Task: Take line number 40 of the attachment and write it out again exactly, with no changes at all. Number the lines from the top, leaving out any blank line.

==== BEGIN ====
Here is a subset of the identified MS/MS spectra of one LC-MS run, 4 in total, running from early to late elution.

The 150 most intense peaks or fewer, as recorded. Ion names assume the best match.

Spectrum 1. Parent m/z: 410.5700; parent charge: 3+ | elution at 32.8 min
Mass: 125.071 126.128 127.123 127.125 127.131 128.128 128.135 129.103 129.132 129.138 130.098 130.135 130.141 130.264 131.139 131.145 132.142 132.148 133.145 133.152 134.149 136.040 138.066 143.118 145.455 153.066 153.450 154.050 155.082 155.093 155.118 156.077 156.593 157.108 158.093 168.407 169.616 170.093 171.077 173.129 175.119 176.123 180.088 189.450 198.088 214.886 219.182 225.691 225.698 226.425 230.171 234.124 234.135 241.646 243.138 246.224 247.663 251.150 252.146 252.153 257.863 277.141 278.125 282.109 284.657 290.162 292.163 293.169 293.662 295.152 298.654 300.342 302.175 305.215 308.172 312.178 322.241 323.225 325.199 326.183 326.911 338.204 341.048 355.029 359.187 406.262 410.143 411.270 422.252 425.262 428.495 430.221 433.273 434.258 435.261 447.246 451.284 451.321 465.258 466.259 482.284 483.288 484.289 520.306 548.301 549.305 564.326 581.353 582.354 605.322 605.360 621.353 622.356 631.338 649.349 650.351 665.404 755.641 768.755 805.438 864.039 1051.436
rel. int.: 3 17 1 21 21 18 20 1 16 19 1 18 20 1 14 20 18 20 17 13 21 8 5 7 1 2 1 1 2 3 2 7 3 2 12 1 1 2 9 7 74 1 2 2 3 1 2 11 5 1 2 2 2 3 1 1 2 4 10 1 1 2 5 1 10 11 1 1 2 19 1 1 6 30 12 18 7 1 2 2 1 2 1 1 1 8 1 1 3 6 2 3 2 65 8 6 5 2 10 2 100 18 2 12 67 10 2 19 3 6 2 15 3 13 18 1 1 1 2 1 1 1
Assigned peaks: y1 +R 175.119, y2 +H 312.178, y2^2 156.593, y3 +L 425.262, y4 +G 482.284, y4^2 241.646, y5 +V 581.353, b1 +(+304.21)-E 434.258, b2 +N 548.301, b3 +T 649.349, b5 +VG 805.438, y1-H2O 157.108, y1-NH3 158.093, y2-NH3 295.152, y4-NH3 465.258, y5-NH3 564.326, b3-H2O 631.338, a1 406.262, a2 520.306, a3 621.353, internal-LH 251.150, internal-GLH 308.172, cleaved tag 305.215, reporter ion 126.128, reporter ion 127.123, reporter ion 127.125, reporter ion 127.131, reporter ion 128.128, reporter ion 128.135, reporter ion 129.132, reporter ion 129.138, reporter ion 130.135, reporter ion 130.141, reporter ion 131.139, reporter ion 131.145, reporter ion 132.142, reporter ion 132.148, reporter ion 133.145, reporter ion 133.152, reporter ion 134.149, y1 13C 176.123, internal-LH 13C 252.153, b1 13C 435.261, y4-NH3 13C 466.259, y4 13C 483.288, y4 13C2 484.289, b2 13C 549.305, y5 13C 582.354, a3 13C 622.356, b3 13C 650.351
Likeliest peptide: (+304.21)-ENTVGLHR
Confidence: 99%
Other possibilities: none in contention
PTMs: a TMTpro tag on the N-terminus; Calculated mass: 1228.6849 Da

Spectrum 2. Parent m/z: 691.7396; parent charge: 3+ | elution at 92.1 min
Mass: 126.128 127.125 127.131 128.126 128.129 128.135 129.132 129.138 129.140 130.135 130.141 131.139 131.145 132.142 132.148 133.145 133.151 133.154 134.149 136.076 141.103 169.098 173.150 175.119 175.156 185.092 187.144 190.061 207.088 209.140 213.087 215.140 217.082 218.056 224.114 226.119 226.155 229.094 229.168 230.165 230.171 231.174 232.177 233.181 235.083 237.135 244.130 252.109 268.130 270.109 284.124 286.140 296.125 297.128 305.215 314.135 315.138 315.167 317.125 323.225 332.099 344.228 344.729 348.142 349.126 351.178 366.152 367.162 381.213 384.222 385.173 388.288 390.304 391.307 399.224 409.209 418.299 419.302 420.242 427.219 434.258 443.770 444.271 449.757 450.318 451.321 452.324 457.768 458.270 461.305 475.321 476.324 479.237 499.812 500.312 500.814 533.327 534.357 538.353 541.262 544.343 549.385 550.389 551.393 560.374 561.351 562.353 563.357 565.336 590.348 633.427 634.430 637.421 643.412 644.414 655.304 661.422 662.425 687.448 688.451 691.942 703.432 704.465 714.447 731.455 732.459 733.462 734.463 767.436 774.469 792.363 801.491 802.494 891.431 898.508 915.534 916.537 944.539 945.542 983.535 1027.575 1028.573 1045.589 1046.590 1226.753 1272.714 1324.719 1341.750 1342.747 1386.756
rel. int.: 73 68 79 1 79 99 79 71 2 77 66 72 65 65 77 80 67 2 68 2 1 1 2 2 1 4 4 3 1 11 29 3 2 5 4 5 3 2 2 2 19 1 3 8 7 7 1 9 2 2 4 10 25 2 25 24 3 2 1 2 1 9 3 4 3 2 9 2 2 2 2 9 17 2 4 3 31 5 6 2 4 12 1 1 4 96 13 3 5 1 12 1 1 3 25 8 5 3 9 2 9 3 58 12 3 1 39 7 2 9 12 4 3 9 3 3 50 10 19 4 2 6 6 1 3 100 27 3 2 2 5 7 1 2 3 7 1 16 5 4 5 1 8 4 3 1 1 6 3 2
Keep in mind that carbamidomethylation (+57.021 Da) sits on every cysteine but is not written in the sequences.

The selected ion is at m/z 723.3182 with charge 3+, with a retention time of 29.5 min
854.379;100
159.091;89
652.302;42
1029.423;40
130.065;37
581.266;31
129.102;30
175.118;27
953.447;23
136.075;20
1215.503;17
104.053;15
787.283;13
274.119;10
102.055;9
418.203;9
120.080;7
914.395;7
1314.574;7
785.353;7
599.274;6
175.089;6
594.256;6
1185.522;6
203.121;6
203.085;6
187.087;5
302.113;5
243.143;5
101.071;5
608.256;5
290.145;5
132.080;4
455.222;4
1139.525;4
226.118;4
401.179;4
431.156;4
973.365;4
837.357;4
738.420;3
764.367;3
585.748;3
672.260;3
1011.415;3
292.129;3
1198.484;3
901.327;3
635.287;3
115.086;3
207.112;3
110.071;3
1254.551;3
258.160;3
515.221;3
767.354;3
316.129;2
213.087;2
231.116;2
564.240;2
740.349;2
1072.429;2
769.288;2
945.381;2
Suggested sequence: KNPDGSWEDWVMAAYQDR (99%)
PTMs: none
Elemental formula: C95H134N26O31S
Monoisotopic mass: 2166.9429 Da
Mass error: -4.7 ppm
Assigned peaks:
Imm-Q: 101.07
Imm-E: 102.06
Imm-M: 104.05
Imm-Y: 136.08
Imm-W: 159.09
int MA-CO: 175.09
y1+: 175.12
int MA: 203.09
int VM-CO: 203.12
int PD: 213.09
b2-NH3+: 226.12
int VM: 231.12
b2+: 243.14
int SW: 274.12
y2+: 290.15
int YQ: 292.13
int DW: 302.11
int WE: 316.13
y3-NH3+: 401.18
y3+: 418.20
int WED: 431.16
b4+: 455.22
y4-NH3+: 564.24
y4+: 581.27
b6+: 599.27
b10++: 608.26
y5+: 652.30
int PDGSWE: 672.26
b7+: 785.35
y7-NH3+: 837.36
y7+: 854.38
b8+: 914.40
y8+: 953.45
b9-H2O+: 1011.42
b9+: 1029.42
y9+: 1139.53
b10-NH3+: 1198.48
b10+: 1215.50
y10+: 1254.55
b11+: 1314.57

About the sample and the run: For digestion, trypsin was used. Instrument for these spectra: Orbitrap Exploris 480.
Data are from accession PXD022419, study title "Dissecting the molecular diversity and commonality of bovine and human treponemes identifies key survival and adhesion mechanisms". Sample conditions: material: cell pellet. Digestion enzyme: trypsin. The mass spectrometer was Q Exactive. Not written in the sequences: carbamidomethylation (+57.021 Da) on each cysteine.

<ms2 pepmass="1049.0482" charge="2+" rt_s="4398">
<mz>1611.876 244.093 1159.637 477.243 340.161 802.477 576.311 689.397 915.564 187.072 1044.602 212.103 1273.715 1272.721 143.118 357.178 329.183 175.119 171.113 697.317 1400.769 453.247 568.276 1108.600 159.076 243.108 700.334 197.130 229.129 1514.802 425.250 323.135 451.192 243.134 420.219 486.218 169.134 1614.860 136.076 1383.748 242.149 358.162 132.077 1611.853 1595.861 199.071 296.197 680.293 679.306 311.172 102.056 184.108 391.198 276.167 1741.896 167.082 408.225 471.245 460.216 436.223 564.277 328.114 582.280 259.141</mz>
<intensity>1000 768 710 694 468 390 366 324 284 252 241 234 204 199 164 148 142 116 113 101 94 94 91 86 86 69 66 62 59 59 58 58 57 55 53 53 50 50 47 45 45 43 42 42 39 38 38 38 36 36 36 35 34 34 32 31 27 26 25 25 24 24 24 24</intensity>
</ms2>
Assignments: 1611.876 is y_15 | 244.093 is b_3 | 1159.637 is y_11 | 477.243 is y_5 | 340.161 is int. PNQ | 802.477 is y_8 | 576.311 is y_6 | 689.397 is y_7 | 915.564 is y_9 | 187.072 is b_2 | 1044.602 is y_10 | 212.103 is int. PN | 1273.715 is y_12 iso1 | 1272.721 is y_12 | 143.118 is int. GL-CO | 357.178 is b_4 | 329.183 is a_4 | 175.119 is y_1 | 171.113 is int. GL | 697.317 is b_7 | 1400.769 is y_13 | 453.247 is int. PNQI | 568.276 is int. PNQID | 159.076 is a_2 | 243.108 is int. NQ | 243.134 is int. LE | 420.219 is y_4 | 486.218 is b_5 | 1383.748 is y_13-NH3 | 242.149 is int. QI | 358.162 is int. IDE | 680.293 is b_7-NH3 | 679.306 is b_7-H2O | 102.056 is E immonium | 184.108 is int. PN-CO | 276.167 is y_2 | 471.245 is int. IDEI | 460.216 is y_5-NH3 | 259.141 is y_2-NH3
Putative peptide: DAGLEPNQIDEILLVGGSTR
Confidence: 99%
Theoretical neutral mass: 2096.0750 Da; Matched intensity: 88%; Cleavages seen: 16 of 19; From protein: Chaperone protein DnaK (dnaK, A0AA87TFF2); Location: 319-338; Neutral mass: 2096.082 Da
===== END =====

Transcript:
203.121;6